The Menier Chocolate Factory production transferred to the West End on October 20, 2008 at the Playhouse Theatre co-produced with Sonia Friedman Productions, Robert G. Bartner, David Ian Productions, The Ambassador Theatre Group and Jamie Hendry Productions. It was initially advertised as a "Strictly Limited 12 Week Season", although this became open-ended due to its success. Hodge reprised his role as Albin, joined by Denis Lawson as Georges. The cast also included Iain Mitchell as M Renaud/Edouard Dindon, Paula Wilcox as Mme. Ranaud/Mme. Dindon and Tracie Bennett as Jacqueline. The production gathered rave reviews, with high praise again for Hodge and Les Cagelles. Whatsonstage.com commented: "A great Broadway show has been re-born as a classic musical comedy with real punch and pizzazz." Michael Billington of The Guardian reported that the show had improved with its transfer to the West End from the Menier Chocolate Factory. The 2008 West End cast appeared as a guest act for the Royal Variety Performance 2008, staged at the London Palladium on December 11, 2008, in the presence of senior members of the Royal family The production won the Laurence Olivier Award for Best Musical Revival, and Hodge won for Best Actor, out of a total of seven nominations. The roles of Albin and Georges have been re-cast in London every three months with well-known actors to keep the production fresh and public interest high. Television personality Graham Norton took over the role of Albin on January 19, 2009, alongside Steven Pacey as Georges. They were succeeded on May 4, 2009, by theatre veterans Roger Allam as Albin and Philip Quast reprising his role of Georges from the Menier Chocolate Factory. From September 12, 2009, until November 28, 2009, John Barrowman and Simon Burke played the roles of Albin and Georges respectively. Douglas Hodge as Albin and Denis Lawson as Georges returned to the production from 30 November 2009, until the production closed on January 2, 2010.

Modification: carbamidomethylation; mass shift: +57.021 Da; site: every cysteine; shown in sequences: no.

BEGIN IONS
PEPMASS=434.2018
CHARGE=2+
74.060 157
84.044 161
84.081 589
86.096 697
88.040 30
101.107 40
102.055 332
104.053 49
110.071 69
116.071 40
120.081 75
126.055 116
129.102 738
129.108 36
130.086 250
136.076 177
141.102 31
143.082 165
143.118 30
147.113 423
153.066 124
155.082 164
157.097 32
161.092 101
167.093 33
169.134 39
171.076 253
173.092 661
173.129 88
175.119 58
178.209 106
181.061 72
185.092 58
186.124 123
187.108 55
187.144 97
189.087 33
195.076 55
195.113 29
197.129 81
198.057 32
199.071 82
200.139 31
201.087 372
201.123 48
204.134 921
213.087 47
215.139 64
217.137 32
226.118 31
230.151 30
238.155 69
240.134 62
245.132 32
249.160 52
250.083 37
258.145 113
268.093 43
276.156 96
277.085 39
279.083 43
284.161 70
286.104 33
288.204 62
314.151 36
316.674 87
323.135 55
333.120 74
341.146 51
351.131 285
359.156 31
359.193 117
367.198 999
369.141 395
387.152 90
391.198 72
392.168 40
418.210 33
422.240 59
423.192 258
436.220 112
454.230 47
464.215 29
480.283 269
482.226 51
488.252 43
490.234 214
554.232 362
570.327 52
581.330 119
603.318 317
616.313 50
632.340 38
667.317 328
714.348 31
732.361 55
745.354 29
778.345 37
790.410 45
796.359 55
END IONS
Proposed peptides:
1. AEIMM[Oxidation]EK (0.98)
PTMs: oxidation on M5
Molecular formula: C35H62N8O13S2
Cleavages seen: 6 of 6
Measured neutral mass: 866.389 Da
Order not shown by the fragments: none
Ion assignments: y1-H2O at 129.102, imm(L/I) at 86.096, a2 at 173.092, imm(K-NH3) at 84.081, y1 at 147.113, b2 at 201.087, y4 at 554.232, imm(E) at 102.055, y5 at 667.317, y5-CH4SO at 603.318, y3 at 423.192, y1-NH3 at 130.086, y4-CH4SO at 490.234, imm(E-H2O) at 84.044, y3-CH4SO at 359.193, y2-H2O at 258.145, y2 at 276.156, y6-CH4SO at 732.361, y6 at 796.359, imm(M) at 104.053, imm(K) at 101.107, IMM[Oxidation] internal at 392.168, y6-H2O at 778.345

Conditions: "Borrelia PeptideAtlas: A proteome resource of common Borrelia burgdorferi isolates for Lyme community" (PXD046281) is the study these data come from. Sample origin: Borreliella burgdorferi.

2010 Broadway revival